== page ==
Being able to drive is an important part of maintaining your independence and quality of life regardless of your age. However, as we get older certain age-related changes do make it more difficult to do certain things. For instance, most seniors say that they are concerned about being unable to drive. This isn’t surprising when you discover that automobile crashes are one of the leading causes of death among the elderly – a risk that increases among people, who have hearing loss.
Research on Seniors’ Driving and Health
Seniors face a lot of different issues that make it more dangerous for them to drive a car such as the loss of cognitive functioning, intact coordination, vision, and motor control as well as their growing inability to maintain attention. Studies on seniors and these health impairments show that when a person’s hearing and vision (or a combination of the two) become impaired the person is more likely to face cognitive decline. If this cognitive decline happens to be significant then it’ll diminish their ability to perform while they’re behind the wheel.
Unfortunately, today there’s between 9 – 17% of older drivers who are suffering from dual sensory impairment. This places these seniors at a much higher risk for getting into a motor vehicle accident in which they, or another party, get injured. When it comes to car accidents that are fatalities, one study looked at 100,000 drivers who were over the age of 85. In doing so they found that 34% of men and 12% of women are likely to get into such accidents. This is particularly noteworthy when you consider that in 2017 there were 44 million licensed drivers who were 65 and older. By 2025 some believe that seniors will make up 25% of the driving population. As such, we must take things like hearing loss seriously so that we’re able to protect everyone who is driving on our roads today.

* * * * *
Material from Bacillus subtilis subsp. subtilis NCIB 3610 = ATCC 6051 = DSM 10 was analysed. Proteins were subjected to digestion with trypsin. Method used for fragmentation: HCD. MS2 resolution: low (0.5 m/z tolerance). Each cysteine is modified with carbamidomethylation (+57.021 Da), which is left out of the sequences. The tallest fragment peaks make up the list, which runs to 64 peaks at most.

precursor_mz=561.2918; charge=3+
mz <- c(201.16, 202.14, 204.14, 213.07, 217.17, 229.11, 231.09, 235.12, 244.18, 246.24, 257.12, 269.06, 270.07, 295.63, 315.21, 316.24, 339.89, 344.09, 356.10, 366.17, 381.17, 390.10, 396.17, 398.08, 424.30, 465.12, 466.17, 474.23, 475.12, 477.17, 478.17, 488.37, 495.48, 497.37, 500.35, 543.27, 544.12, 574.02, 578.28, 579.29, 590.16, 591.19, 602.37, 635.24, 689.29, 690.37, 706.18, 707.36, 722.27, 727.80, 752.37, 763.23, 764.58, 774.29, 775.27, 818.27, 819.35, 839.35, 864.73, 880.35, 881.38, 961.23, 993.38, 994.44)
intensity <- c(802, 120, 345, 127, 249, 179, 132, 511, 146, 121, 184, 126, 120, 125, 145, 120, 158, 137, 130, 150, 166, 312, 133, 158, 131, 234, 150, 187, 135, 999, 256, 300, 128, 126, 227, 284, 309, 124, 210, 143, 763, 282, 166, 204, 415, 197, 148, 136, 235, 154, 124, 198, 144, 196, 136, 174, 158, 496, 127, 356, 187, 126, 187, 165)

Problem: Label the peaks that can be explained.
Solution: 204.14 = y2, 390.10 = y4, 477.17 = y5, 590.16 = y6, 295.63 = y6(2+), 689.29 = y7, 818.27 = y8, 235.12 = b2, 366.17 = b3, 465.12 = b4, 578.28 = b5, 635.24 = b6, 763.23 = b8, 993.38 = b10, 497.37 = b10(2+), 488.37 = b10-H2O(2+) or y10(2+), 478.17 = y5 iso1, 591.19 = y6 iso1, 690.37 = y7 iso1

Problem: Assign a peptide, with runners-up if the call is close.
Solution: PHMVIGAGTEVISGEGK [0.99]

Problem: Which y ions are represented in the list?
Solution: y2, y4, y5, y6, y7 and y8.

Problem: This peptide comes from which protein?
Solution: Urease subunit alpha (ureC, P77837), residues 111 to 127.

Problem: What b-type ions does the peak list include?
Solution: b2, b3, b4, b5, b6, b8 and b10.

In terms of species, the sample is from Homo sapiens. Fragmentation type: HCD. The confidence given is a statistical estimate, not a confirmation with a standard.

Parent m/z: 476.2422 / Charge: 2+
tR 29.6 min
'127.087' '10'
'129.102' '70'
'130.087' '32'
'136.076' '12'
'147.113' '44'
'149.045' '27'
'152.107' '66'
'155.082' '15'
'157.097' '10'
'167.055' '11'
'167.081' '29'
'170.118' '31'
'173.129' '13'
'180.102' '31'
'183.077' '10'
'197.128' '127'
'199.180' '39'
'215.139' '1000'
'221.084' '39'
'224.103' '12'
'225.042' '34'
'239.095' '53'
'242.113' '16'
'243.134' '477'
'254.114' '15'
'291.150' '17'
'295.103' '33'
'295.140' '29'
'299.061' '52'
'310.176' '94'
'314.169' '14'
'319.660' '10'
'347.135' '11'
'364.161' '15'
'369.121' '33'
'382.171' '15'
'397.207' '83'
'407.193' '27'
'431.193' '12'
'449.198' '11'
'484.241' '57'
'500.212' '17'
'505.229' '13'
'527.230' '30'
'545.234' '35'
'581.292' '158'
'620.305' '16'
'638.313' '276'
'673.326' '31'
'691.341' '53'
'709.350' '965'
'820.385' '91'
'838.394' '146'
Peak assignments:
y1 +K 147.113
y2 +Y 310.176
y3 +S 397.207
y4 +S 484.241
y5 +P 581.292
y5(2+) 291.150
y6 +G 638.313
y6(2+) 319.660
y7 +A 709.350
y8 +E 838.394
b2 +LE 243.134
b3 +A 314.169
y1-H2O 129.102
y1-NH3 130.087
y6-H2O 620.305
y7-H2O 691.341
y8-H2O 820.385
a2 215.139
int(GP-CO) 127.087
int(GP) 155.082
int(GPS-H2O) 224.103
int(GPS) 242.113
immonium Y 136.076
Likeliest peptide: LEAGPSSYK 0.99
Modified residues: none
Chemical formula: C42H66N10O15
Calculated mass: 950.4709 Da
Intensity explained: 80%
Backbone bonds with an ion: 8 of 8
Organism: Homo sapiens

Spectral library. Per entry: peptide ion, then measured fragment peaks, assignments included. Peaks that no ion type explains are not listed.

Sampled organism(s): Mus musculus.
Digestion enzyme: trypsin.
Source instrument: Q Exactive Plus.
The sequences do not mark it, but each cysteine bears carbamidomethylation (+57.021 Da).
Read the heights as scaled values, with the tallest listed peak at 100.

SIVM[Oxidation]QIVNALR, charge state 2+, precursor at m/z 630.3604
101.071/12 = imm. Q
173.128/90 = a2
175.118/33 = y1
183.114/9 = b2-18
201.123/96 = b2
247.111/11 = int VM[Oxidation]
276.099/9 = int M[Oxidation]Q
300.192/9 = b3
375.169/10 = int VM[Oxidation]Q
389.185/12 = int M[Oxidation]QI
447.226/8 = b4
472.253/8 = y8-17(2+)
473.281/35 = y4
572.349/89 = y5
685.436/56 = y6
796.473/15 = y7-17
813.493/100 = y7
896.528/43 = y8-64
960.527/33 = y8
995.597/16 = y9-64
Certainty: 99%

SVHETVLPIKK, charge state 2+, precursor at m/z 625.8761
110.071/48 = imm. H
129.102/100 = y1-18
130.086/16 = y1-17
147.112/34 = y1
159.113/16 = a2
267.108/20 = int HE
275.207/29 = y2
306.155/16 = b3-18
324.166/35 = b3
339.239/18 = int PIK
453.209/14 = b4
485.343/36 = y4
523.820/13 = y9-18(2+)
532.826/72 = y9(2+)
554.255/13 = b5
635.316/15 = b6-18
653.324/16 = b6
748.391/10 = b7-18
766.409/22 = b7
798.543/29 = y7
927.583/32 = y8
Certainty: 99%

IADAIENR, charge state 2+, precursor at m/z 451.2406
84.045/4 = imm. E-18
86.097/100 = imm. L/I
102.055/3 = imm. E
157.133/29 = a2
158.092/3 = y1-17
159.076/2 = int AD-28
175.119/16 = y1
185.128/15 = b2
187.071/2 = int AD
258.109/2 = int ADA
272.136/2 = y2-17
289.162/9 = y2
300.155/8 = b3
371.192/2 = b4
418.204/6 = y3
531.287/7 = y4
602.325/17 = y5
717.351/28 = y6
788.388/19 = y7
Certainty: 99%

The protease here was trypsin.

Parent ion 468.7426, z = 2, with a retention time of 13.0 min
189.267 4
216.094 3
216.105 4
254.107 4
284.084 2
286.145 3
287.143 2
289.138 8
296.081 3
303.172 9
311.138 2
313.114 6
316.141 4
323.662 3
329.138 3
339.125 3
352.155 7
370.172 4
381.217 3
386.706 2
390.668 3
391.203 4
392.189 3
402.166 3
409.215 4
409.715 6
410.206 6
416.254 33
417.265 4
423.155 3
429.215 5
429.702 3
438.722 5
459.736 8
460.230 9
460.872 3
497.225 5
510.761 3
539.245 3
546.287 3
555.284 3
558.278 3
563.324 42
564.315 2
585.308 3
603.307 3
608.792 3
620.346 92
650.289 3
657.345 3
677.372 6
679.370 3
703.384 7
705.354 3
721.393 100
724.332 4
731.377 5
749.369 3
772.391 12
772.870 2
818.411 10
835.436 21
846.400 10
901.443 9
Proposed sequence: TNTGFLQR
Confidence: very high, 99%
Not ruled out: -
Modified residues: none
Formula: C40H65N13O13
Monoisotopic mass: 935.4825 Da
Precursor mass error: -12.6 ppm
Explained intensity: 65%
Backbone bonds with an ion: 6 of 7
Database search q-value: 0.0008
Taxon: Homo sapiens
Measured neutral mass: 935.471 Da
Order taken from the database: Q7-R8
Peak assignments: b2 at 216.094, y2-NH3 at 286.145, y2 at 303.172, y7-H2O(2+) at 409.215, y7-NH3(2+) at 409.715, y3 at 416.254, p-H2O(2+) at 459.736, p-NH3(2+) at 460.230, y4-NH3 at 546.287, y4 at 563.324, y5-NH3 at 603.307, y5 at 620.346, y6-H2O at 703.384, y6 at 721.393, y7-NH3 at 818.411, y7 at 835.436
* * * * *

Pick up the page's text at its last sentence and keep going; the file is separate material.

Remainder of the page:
Driving and Your Senses
Whenever you’re considering driving as a senior it’s important to take your primary senses (hearing and vision) into consideration. If these things grow moderately to severely impaired it’ll result in safety concerns. For instance, if your visual field and contrast sensitivity become impaired you’ll have more issues than if you were suffering from hearing loss alone. Once you start having dual sensory impairment you’re at an even greater risk of getting into an accident while you’re driving.
When someone suffers from hearing loss it can be difficult for them to identify warning signals while they’re driving. This is why some automobile manufacturers are developing innovations to help people. For instance, Hyundai has created alerting devices that provide people with visual and tactile cues for things like emergency vehicles, accident avoidance, and the distance between obstacles. They also have a prototype that has colored LEDs and vibrational points on the steering wheel to provide drivers with navigational information.
Audiologists have the opportunity to discuss driving safety and hearing loss with seniors. This is important, especially regarding driving safety, which is why many of them are now including a self-assessment for this with their intake forms. Knowing that a senior has this concern allows the audiologist to share helpful resources with them so that they can maintain their independence even after they’re no longer able to drive safely.
Clearly, we can agree that driving a vehicle while suffering from hearing loss can be dangerous. If you think that you’re having an issue with your hearing contact Countryside Hearing Aid Services in Clearwater, Dunedin, Palm Harbor, and Oldsmar, FL, to get it checked today.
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